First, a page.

Last Reviewed on June 19, 2019, by eNotes Editorial. Word Count: 201
I Want to Know Why by Sherwood Anderson tells the story of a teenage boy who is almost turning sixteen. The protagonist ponders over a series of events that occurred in the past year. He is curious and desperate to know why these events happened so that he can focus...
(The entire section contains 1240 words.)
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I Want to Know Why by Sherwood Anderson tells the story of a teenage boy who is almost turning sixteen. The protagonist ponders over a series of events that occurred in the past year. He is curious and desperate to know why these events happened so that he can focus on other important things. The story is set in Beckersville, Kentucky, where horse racing is a popular sport.
The teenage boy has a passion for horse racing. He is anxious about being a jockey and remembers how he once ate a cigar so that he could not grow any taller. He was afraid that his growth would ruin his chances of participating in the sport. Despite his ambitions, the boy realizes and accepts that he might never be a jockey. Nonetheless, he loves horses. Therefore, he spends a lot of time on the racing track and stables trying to learn as much as he can about the animals. One of his mentors is Bildad Johnson, who teaches him on the ways of bonding with horses. The story’s climax takes place when the boy goes with his peers goes to New York without their parents’ knowledge to see a horse race.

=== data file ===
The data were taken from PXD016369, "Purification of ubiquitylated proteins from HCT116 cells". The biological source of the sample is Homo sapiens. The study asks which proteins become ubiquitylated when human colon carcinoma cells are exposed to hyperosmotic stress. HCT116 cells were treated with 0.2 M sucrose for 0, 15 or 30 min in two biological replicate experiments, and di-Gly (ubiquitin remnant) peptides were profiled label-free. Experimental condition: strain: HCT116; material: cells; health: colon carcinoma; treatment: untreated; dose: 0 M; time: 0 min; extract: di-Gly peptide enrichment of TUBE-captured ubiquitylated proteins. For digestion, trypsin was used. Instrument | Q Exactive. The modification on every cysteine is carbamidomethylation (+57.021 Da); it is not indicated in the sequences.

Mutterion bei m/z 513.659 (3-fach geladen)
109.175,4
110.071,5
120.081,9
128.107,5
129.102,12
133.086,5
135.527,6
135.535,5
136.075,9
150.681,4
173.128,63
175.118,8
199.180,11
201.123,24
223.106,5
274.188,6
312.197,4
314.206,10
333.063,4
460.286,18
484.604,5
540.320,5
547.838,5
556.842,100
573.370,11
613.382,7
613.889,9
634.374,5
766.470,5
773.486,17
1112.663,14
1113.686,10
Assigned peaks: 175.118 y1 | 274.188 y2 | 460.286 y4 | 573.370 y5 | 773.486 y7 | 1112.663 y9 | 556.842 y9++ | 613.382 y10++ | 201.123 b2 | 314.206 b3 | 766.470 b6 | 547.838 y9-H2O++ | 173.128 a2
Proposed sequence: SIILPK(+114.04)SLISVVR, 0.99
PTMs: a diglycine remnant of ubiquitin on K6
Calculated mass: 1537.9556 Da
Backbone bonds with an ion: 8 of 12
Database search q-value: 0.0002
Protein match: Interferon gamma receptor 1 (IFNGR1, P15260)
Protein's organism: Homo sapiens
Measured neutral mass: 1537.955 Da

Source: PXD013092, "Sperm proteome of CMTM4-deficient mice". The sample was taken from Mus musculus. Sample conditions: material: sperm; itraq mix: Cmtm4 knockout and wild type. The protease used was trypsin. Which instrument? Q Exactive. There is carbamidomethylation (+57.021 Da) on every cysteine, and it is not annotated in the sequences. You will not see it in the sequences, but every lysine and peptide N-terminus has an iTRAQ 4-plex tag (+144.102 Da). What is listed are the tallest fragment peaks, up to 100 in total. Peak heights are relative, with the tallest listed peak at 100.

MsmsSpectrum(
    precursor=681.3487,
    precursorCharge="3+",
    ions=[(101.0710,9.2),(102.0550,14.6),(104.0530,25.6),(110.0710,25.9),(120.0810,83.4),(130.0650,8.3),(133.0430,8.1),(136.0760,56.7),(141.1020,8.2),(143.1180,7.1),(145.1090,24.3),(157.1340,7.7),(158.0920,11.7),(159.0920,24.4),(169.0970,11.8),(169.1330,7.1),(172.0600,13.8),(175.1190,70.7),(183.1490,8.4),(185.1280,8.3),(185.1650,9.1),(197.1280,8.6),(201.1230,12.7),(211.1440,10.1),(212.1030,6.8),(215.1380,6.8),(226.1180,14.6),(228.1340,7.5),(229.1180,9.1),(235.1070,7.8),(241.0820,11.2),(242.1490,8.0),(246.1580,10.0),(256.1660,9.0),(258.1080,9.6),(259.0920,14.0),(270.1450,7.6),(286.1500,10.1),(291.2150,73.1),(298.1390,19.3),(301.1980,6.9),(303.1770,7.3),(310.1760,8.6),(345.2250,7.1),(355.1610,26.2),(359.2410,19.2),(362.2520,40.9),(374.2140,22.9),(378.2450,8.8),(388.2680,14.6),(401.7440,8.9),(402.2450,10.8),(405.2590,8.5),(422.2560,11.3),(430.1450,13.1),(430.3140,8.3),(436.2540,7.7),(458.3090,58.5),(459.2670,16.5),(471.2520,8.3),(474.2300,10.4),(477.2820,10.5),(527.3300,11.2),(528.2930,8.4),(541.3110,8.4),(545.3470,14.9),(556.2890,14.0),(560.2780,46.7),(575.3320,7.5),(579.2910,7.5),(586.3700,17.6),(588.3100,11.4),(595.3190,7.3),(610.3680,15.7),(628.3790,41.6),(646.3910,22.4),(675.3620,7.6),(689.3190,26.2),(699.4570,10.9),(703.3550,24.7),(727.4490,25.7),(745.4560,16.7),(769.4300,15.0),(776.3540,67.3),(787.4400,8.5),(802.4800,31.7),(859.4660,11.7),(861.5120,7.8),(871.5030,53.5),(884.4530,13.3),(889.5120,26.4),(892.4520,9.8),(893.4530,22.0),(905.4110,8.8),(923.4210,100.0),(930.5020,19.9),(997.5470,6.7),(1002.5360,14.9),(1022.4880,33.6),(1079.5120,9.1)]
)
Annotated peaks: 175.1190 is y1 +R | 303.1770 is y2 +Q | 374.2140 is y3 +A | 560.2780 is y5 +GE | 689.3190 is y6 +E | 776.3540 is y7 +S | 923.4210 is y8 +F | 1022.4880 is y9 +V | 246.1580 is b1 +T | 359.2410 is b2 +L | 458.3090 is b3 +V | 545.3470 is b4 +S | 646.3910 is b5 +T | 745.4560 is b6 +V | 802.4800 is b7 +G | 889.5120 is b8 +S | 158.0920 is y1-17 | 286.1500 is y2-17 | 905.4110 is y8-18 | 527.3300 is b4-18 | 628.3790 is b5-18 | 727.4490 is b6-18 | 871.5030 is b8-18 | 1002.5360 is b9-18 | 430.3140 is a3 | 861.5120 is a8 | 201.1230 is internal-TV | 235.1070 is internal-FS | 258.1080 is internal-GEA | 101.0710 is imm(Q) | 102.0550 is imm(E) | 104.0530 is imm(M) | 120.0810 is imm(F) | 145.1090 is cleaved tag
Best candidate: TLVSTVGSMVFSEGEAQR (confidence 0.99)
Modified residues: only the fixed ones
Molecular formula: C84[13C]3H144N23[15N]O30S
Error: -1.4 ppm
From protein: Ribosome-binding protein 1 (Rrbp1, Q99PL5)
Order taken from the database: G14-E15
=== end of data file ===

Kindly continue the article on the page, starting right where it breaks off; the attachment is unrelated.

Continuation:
Last Updated on May 5, 2015, by eNotes Editorial. Word Count: 1039
The protagonist of “I Want to Know Why” is an unnamed boy nearing his sixteenth birthday. The events that he relates have occurred almost a year previously, just as he turned fifteen. The boy recalls these events in a mixture of confusion and desperation: He needs to understand exactly what happened and how it has affected him so that he can get on with his life.
The boy lives in Beckersville, a small Kentucky town, and he is fascinated with horses and horse racing. His father is the town lawyer, but the boy wants more than anything else to be a part of the racetrack environment. He remembers that when he was ten, he tried to stunt his growth by eating a cigar stolen from his father so that he might remain small enough to be a rider. “It made me awful sick and the doctor had to be sent for, and then it did no good,” he recalls. “It was a joke. When I told what I had done and why, most fathers would have whipped me, but mine didn’t.” Thus, even in this early action, the boy expresses the sense of disappointment that marks the whole story.